Time for the defence case, in which a stream of fellow diners and waiters attest to the appalling behaviour of Bannion and Jackson. Thank God my other two men weren’t there: one had gone AWOL with a transvestite mechanic two weeks earlier and the ringleader was in the military clink at Colchester. To all these witnesses I was part of Bannion’s world, so I was low and they hated me: in fact, I was probably King Rat because his awfulness had filtered down from me, the officer.
The pitiful thing was that Bannion had been happy that night. Dinner at the Pak Wook with three ghastly friends was the high point of his month, even his year. Bannion the wet little misfit whose ragged parents had dragged him over to England from Limerick after the age he’d managed his first wank. This Bannion, against all the odds, had enjoyed a night out in a third rate Chinese restaurant in a provincial garrison town. He’d shown off to curry favour with Jackson and the other two brutes. He would have mumbled something about it to his parents when he spoke to them on the telephone next day: ‘Lovely night out with the lads. Great crack…’ And not a clue about what the evening meant to Lin Fu.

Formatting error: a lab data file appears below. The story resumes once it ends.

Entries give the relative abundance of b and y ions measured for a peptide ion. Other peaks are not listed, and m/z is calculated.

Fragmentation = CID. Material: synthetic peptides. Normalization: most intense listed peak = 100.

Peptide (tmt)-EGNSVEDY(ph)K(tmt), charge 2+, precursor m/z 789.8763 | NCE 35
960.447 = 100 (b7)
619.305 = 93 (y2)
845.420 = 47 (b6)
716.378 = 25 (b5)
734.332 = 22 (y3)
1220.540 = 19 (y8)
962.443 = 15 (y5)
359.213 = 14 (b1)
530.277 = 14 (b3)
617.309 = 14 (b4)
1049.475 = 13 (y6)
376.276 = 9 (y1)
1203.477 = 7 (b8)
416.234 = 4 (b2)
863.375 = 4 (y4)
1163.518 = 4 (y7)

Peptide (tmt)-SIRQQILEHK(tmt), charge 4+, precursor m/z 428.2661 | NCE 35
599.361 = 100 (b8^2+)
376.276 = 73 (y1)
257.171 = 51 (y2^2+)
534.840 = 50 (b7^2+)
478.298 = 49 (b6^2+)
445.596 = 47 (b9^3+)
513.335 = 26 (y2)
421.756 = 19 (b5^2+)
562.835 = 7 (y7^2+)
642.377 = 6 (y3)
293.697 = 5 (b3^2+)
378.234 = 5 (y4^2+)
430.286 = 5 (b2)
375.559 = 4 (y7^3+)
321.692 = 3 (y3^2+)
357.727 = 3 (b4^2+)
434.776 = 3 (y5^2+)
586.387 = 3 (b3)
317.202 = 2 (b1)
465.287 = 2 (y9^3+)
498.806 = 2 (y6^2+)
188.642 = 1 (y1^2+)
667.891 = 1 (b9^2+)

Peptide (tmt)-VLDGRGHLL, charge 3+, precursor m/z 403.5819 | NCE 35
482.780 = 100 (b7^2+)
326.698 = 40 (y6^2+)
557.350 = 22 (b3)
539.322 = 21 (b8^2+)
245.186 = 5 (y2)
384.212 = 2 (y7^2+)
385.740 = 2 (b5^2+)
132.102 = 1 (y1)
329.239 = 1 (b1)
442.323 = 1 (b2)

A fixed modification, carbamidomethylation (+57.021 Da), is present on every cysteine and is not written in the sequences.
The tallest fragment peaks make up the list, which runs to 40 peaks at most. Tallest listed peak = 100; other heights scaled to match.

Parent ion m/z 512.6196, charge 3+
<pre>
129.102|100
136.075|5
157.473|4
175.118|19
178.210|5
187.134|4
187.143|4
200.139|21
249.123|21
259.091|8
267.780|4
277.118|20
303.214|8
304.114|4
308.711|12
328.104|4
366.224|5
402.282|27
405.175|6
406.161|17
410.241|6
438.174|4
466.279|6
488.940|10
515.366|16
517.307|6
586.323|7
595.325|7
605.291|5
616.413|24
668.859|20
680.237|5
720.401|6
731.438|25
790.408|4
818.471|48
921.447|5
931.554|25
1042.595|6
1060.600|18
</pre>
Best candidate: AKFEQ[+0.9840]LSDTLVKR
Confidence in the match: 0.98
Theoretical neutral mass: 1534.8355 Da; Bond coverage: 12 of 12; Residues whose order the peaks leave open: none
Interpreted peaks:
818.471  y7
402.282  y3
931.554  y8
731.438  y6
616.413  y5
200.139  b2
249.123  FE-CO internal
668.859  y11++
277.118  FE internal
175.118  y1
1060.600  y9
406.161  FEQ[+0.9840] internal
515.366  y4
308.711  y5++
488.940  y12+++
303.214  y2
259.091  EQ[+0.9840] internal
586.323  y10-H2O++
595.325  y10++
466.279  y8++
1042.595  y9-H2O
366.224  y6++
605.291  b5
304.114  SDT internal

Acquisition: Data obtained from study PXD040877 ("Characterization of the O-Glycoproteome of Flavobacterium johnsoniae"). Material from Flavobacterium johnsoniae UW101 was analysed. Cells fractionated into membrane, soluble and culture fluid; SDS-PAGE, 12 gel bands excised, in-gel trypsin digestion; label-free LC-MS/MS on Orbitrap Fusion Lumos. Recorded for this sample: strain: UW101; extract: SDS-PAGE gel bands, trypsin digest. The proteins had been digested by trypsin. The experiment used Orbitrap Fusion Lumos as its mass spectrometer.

The magistrate adjusts her hat and moves her scarlet lips before offering the defendant a bright red smile.
‘Mr Fu, would you like to give your evidence now?’
He’s dignity itself. Under careful guidance from the smarmy solicitor we learn that respect for sisters is essential in Chinese culture. This comes as news to me because I’d served in Hong Kong where I’d been offered a sister or two. (But I was a brutal soldier in those days, don’t forget – not the sensitive artist I’ve become since.) We’re informed that there’s no greater crime known to humanity than insulting someone’s sister. The three magistrates scowl at Bannion and Jackson in unison before retiring to consider their verdict for all of two minutes, disturbing the usher’s sleep in the process.